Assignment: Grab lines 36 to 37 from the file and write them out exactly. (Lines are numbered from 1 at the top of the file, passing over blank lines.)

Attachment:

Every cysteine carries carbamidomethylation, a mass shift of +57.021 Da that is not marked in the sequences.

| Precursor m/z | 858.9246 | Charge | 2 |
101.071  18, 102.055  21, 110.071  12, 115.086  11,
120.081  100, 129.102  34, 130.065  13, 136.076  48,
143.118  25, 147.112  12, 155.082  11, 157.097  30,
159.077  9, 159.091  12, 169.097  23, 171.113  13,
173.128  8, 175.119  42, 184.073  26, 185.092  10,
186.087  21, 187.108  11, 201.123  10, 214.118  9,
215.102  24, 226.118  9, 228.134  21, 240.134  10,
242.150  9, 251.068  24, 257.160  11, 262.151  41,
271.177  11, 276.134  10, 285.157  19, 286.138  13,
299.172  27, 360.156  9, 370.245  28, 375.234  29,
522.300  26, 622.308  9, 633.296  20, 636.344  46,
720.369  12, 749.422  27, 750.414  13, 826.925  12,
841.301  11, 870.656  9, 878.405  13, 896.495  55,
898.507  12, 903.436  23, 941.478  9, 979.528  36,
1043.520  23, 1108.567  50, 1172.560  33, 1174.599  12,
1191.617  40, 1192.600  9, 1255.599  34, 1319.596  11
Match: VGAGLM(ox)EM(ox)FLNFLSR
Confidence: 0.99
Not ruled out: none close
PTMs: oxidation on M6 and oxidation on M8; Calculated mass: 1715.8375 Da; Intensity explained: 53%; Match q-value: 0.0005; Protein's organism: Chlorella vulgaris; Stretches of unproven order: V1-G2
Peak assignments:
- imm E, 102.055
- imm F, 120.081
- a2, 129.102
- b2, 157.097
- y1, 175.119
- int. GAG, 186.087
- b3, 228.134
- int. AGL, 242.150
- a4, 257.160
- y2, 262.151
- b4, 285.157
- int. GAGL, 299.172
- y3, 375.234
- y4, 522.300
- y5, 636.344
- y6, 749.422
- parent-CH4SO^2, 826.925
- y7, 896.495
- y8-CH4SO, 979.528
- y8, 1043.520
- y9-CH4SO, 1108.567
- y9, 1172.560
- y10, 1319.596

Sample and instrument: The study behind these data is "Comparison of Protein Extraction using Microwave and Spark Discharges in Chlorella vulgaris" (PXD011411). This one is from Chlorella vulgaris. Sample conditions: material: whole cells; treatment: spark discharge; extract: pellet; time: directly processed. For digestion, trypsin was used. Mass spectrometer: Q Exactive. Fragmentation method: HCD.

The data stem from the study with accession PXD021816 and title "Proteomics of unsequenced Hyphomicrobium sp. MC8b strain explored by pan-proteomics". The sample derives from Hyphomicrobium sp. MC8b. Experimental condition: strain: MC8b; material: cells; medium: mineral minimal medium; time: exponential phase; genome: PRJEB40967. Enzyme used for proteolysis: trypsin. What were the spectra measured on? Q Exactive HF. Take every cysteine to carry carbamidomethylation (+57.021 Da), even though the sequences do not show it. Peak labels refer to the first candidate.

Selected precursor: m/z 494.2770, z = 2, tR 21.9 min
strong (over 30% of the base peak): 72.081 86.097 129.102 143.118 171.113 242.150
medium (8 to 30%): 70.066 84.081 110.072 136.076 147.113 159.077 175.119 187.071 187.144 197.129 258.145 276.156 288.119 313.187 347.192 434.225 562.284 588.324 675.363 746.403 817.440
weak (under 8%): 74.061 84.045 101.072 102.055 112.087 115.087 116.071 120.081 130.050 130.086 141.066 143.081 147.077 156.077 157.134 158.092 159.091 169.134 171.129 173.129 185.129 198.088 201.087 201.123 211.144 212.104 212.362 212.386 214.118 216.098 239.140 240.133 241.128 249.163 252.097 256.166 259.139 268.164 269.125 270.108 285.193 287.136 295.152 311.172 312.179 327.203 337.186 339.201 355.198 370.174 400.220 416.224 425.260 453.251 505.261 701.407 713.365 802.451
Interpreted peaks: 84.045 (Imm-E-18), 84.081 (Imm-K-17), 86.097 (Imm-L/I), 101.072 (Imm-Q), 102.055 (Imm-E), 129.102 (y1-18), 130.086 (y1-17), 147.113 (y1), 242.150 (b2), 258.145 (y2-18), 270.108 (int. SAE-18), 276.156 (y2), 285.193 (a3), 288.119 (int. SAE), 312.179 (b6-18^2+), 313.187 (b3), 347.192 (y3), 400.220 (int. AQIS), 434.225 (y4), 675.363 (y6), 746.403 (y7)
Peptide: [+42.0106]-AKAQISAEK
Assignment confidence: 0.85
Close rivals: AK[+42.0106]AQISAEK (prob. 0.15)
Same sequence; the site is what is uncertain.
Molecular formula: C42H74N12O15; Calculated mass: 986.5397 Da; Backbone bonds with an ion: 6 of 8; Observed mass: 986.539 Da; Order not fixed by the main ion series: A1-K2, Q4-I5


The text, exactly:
- y3, 375.234
- y4, 522.300